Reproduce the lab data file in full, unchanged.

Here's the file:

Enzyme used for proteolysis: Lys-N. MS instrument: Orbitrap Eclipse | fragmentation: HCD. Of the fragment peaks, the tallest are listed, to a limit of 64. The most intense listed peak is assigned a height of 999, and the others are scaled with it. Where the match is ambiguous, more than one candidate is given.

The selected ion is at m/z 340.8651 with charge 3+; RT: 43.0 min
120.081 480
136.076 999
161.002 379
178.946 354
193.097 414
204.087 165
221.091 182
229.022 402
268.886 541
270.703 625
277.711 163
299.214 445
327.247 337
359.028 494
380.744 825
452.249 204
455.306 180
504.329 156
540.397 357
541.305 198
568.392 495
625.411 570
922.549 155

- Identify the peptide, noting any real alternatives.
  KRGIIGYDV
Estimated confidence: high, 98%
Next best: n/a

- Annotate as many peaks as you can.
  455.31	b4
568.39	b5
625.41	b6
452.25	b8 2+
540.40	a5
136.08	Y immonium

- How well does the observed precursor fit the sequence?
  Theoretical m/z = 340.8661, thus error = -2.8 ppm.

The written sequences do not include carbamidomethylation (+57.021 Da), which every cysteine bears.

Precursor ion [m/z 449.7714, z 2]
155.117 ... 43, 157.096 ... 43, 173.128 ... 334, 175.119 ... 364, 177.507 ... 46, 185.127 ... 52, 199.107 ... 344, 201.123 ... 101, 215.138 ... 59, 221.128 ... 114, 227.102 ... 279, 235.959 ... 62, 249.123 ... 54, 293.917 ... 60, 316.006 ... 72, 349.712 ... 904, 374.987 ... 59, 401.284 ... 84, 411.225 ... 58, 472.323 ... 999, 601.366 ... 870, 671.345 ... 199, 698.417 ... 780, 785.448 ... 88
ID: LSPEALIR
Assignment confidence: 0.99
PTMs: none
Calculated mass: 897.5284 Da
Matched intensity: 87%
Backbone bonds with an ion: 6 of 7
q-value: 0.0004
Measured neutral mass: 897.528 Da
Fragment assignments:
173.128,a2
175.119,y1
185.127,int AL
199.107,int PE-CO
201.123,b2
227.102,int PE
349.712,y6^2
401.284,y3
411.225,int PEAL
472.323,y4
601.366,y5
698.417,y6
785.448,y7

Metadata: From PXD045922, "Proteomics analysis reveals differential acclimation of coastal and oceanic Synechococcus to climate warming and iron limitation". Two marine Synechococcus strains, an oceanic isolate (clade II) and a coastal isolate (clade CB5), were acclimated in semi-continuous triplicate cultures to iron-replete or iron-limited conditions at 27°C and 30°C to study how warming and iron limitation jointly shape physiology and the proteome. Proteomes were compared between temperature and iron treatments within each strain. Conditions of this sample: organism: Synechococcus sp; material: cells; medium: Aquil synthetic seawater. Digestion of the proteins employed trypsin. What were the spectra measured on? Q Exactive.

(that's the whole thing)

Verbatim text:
Enzyme used for proteolysis: Lys-N. MS instrument: Orbitrap Eclipse | fragmentation: HCD. Of the fragment peaks, the tallest are listed, to a limit of 64. The most intense listed peak is assigned a height of 999, and the others are scaled with it. Where the match is ambiguous, more than one candidate is given.

The selected ion is at m/z 340.8651 with charge 3+; RT: 43.0 min
120.081 480
136.076 999
161.002 379
178.946 354
193.097 414
204.087 165
221.091 182
229.022 402
268.886 541
270.703 625
277.711 163
299.214 445
327.247 337
359.028 494
380.744 825
452.249 204
455.306 180
504.329 156
540.397 357
541.305 198
568.392 495
625.411 570
922.549 155

- Identify the peptide, noting any real alternatives.
  KRGIIGYDV
Estimated confidence: high, 98%
Next best: n/a

- Annotate as many peaks as you can.
  455.31	b4
568.39	b5
625.41	b6
452.25	b8 2+
540.40	a5
136.08	Y immonium

- How well does the observed precursor fit the sequence?
  Theoretical m/z = 340.8661, thus error = -2.8 ppm.

The written sequences do not include carbamidomethylation (+57.021 Da), which every cysteine bears.

Precursor ion [m/z 449.7714, z 2]
155.117 ... 43, 157.096 ... 43, 173.128 ... 334, 175.119 ... 364, 177.507 ... 46, 185.127 ... 52, 199.107 ... 344, 201.123 ... 101, 215.138 ... 59, 221.128 ... 114, 227.102 ... 279, 235.959 ... 62, 249.123 ... 54, 293.917 ... 60, 316.006 ... 72, 349.712 ... 904, 374.987 ... 59, 401.284 ... 84, 411.225 ... 58, 472.323 ... 999, 601.366 ... 870, 671.345 ... 199, 698.417 ... 780, 785.448 ... 88
ID: LSPEALIR
Assignment confidence: 0.99
PTMs: none
Calculated mass: 897.5284 Da
Matched intensity: 87%
Backbone bonds with an ion: 6 of 7
q-value: 0.0004
Measured neutral mass: 897.528 Da
Fragment assignments:
173.128,a2
175.119,y1
185.127,int AL
199.107,int PE-CO
201.123,b2
227.102,int PE
349.712,y6^2
401.284,y3
411.225,int PEAL
472.323,y4
601.366,y5
698.417,y6
785.448,y7

Metadata: From PXD045922, "Proteomics analysis reveals differential acclimation of coastal and oceanic Synechococcus to climate warming and iron limitation". Two marine Synechococcus strains, an oceanic isolate (clade II) and a coastal isolate (clade CB5), were acclimated in semi-continuous triplicate cultures to iron-replete or iron-limited conditions at 27°C and 30°C to study how warming and iron limitation jointly shape physiology and the proteome. Proteomes were compared between temperature and iron treatments within each strain. Conditions of this sample: organism: Synechococcus sp; material: cells; medium: Aquil synthetic seawater. Digestion of the proteins employed trypsin. What were the spectra measured on? Q Exactive.